songs


i tune my bicycle the way i've tuned pianos, violins, guitars. there's a physicality, a rhythm, a sonorance that i need to understand. this front wheel is old enough to vote; dented rims compromise my braking ability, and the spokes freeze in place even as i rotate the nipples. i pluck each spoke and listen to the sound it makes, knowing by feel what is too tight or too loose. they snap with a startling pop when the most recent set of adjustments settle in.

wheels can be assessed for trueness in three reasonable ways: lateral centering of the rim (if you roll the wheel, does the rim seem to drift from left to right?), radial consistency (is the distance between each point on the rim and the center of the hub the same?), and dishing (is the rim centered on the axle?). guides that describe how to check trueness refer to spinning the wheel in place and checking for uneven scraping; over time, i've learned that this is an auditory cue, rather than a visual one.

i spent weekends one summer riding over to the shop, locking up my bike, and going straight to the stack of trashed wheels in the corner that no one would touch. the truing stands were unfortunately located in the middle of the workshop, so i had to learn to tune out the chatter of other mechanics and visitors if i wanted to have a productive wheel truing session at all. sometimes, i wore headphones to tune them out, keeping a finger against the calipers so i could feel the vibration that the scrape would make. i worked with my eyes closed; the spoke wrench fit into my palm so well that it felt like turning the nipples with my bare fingers. the wheel hummed as it spun, and i hummed back. each click of the calipers rang out through the hollow rims, a steady rhythm that cued to me exactly which spokes needed adjustment.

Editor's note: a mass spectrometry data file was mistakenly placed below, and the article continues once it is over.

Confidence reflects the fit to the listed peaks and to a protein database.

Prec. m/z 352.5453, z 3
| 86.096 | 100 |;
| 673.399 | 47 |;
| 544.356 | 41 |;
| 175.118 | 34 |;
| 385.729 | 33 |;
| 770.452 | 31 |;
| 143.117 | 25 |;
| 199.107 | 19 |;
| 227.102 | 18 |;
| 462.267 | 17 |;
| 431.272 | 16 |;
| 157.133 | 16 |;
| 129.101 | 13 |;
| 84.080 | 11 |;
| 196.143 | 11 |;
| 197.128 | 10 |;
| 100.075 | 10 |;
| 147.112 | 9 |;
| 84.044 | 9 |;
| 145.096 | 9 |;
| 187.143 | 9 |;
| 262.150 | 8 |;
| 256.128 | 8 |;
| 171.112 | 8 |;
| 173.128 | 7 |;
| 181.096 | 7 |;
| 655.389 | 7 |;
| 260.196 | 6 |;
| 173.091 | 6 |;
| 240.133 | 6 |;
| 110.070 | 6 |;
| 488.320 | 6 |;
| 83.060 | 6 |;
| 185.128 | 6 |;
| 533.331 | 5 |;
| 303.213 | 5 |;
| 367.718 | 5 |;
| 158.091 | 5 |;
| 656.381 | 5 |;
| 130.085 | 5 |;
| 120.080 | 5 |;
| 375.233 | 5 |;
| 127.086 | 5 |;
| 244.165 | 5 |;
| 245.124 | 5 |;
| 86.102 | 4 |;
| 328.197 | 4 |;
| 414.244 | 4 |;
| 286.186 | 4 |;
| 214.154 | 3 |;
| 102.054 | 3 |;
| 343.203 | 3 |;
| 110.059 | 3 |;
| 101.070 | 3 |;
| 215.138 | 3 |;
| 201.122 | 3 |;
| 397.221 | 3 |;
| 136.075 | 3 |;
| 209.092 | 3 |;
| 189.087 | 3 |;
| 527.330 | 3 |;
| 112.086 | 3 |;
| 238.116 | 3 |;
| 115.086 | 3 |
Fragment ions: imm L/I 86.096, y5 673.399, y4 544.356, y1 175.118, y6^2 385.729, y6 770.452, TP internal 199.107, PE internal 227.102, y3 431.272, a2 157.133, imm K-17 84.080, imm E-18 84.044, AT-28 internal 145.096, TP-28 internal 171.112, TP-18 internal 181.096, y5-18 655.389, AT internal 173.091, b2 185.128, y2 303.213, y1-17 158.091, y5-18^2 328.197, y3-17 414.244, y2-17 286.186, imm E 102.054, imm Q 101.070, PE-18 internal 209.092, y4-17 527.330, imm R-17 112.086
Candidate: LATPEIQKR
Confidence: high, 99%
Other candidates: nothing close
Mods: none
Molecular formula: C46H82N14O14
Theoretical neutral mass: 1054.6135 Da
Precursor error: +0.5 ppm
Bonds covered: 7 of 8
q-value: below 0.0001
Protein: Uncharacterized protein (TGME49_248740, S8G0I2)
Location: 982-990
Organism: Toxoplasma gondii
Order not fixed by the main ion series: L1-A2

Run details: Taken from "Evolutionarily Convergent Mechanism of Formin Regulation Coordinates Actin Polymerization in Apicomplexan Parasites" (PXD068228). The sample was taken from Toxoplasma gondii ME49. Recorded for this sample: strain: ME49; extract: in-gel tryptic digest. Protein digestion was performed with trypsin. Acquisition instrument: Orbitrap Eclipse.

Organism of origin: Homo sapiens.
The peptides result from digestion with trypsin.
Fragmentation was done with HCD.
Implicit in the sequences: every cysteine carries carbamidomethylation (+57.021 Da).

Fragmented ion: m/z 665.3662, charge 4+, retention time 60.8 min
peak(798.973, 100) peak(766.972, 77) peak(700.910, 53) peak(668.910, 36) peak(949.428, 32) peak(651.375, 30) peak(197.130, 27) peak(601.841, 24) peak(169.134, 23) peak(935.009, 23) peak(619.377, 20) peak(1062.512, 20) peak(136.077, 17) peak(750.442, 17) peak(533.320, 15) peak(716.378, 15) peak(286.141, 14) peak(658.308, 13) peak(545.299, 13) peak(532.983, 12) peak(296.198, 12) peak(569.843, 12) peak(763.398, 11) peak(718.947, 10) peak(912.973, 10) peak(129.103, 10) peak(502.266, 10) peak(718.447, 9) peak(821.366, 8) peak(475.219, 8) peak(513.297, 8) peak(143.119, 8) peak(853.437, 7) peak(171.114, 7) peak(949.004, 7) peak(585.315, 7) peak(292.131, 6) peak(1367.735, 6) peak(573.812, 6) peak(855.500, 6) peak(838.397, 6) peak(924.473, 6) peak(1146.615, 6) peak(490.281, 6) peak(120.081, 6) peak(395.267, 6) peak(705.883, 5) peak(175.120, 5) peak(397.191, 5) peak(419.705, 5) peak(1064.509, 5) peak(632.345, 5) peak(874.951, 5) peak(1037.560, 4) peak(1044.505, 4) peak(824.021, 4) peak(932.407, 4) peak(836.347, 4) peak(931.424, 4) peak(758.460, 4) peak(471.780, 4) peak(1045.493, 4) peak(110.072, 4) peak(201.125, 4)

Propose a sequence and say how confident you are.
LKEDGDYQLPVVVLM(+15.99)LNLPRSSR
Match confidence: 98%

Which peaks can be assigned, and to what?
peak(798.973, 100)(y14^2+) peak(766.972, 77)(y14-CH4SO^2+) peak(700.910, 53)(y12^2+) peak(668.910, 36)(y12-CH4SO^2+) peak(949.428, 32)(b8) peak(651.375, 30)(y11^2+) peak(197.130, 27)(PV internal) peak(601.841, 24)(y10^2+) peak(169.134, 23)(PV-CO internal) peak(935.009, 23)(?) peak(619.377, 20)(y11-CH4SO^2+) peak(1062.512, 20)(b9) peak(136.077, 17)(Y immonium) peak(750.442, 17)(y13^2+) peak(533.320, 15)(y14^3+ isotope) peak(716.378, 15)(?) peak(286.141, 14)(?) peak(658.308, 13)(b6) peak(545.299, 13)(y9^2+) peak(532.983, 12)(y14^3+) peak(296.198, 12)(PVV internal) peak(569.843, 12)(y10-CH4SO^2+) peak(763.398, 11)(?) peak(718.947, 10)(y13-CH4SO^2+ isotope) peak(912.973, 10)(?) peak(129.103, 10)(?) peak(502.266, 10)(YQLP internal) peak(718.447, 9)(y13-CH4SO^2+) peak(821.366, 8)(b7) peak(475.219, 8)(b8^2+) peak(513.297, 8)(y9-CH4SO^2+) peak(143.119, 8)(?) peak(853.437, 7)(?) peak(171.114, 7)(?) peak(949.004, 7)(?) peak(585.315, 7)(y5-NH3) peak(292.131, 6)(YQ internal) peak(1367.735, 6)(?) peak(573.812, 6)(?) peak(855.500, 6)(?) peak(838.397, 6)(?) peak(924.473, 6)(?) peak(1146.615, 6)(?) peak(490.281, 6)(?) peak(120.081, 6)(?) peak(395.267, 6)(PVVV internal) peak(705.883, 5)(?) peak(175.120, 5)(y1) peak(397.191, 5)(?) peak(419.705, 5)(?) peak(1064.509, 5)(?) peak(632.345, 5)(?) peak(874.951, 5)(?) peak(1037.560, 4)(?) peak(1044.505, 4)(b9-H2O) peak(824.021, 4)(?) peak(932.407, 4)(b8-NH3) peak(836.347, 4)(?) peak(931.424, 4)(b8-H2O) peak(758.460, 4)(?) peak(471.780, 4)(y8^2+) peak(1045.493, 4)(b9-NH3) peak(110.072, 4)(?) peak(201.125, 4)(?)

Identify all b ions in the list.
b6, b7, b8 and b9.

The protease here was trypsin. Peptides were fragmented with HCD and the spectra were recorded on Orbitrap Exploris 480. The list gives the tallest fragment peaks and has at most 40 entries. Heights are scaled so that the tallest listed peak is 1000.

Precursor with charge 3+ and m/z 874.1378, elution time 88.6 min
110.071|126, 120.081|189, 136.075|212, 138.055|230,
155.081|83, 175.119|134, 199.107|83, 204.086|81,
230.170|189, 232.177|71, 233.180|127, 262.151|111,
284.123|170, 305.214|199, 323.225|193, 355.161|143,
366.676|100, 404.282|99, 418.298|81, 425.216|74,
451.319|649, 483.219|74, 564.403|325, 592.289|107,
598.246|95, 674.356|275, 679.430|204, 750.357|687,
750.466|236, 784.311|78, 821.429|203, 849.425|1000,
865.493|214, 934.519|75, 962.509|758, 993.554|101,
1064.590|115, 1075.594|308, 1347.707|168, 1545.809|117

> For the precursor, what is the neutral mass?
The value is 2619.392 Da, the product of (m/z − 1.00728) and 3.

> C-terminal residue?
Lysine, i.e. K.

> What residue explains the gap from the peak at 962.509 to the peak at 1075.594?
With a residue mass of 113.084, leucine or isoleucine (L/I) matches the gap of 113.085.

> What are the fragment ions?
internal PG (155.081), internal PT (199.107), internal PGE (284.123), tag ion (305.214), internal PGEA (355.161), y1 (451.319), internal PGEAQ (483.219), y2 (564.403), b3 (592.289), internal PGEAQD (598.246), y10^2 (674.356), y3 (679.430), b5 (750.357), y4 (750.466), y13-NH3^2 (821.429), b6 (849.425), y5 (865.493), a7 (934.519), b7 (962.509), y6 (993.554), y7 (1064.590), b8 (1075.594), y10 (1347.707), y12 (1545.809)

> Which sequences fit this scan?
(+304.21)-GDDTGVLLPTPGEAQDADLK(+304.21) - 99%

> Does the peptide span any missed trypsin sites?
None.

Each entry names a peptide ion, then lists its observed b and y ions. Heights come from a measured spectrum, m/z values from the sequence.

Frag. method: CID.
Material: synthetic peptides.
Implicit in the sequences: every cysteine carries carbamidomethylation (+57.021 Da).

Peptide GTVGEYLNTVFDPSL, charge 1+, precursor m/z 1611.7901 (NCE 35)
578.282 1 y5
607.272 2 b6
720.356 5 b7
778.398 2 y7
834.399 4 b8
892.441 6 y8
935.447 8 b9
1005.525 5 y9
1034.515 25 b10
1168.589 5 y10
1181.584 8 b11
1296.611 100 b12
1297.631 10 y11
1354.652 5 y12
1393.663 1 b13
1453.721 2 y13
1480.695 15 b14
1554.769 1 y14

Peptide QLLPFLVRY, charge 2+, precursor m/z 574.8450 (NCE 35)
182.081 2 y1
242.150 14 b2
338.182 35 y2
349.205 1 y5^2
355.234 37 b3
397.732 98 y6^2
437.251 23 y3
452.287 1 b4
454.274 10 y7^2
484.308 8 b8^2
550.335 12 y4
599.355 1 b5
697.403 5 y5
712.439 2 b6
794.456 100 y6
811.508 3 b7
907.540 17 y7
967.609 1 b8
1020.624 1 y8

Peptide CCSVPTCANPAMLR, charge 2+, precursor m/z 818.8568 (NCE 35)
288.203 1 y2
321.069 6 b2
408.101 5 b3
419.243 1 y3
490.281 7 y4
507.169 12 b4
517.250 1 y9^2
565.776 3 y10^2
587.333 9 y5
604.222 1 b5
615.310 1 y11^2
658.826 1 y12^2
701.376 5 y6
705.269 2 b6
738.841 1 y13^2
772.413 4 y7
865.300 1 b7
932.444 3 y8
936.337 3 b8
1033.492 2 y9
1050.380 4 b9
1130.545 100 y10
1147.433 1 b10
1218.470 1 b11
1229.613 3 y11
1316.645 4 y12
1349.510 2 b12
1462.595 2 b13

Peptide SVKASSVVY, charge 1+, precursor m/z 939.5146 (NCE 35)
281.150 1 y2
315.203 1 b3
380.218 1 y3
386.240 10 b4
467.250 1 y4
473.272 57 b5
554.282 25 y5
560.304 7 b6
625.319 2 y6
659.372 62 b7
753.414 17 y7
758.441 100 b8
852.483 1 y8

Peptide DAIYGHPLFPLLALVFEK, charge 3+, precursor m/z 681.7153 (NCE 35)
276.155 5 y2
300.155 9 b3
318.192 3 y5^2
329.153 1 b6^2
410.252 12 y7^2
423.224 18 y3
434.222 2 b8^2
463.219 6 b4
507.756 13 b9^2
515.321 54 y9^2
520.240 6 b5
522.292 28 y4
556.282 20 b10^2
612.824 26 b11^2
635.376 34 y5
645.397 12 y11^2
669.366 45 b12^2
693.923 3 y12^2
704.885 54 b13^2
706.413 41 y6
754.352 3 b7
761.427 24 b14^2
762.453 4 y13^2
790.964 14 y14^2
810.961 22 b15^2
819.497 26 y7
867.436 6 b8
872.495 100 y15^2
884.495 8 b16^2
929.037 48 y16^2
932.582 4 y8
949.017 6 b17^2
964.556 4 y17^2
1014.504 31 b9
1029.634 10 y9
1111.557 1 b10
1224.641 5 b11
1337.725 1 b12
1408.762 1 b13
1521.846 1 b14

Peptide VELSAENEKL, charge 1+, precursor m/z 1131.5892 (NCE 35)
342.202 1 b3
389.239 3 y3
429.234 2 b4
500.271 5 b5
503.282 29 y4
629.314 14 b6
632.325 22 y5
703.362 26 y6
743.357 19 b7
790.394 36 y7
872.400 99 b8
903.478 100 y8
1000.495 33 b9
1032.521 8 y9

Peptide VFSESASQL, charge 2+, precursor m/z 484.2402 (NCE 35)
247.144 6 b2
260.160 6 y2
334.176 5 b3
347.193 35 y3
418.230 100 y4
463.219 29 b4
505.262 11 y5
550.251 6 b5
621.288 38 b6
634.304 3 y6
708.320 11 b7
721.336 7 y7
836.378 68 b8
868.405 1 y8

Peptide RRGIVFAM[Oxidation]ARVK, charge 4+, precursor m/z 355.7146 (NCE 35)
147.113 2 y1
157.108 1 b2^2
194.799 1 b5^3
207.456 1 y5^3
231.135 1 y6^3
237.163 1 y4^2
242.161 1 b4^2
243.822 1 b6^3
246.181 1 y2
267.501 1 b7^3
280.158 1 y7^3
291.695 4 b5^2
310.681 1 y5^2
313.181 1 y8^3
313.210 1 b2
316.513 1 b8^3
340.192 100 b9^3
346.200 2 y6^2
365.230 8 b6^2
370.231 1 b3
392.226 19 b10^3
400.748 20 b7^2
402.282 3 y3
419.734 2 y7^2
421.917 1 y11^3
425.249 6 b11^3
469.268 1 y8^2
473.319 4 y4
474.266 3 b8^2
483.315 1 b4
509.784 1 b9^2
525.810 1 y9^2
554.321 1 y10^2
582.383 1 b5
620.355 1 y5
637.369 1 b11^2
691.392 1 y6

but when i learned to tune my piano, it was by taste, not sound. upper notes had three strings per key, middle notes had two; when the strings were not aligned perfectly with each other, my mouth felt uncomfortable, like tasting a rotten pistachio i didn't expect. i'd bring each string up, down, far past the correct point to taste the worst it can get, then ease it slowly into harmony with my tongue pressed against the roof of my mouth, tasting a cool, creamy smoothness when the notes were corrected.

my mother cooked fish once while i was trying to tune my piano, and the briny smells distracted me so much that i needed a piece of chocolate in my mouth to counteract the fish, and then hoped to taste the strings by leaning my cheek against the wood and feeling the vibrations through my cheekbones, wiggling the roof of my mouth, settling in my sinuses.

this is touch, maybe. this is sound and smell and taste. sometimes, i wonder, if i ever use my eyes for anything at all.

15 April 2018 22:47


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